On 3 october 2019, the Court of Justice of the European Union answered the Oberster Gerichtshof (Supreme Court Austria) that the Directive on electronic commerce, which seeks to strike a balance between the different interests at stake does not preclude a court of a Member State from ordering a host provider to remove information:
– which it stores, the content of which is identical to the content of information which was previously declared to be unlawful, or to block access to that information, irrespective of who requested the storage of that information;
– which it stores, the content of which is equivalent to the content of information which was previously declared to be unlawful, or to block access to that information, provided that the monitoring of and search for the information concerned by such an injunction are limited to information conveying a message the content of which remains essentially unchanged compared with the content which gave rise to the finding of illegality and containing the elements specified in the injunction, and provided that the differences in the wording of that equivalent content, compared with the wording characterising the information which was previously declared to be illegal, are not such as to require the host provider to carry out an independent assessment of that content(thus, the host provider may have recourse to automated search tools and technologies);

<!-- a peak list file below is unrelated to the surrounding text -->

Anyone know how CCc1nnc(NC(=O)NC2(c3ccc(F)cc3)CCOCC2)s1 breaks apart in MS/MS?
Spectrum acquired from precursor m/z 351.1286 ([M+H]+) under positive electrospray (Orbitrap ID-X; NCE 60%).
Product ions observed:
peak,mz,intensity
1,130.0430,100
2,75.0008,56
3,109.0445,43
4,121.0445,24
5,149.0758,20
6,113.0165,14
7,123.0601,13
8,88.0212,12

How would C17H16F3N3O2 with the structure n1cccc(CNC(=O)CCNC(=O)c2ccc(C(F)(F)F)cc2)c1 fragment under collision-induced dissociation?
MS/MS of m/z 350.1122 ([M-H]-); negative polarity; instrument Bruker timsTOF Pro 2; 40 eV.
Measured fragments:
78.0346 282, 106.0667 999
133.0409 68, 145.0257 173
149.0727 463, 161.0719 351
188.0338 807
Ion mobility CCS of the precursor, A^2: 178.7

– covered by the injunction or to block access to that information worldwide within the framework of the relevant international law, and it is up to Member States to take that law into account.
Vide the judgment:http://curia.europa.eu/juris/documents.jsf?oqp=&for=&mat=or&lgrec=nl&jge=&td=%3BALL&jur=C%2CT%2CF&num=C-18%252F18&page=1&dates=&pcs=Oor&lg=&pro=&nat=or&cit=none%252CC%252CCJ%252CR%252C2008E%252C%252C%252C%252C%252C%252C%252C%252C%252C%252Ctrue%252Cfalse%252Cfalse&language=en&avg=&cid=896105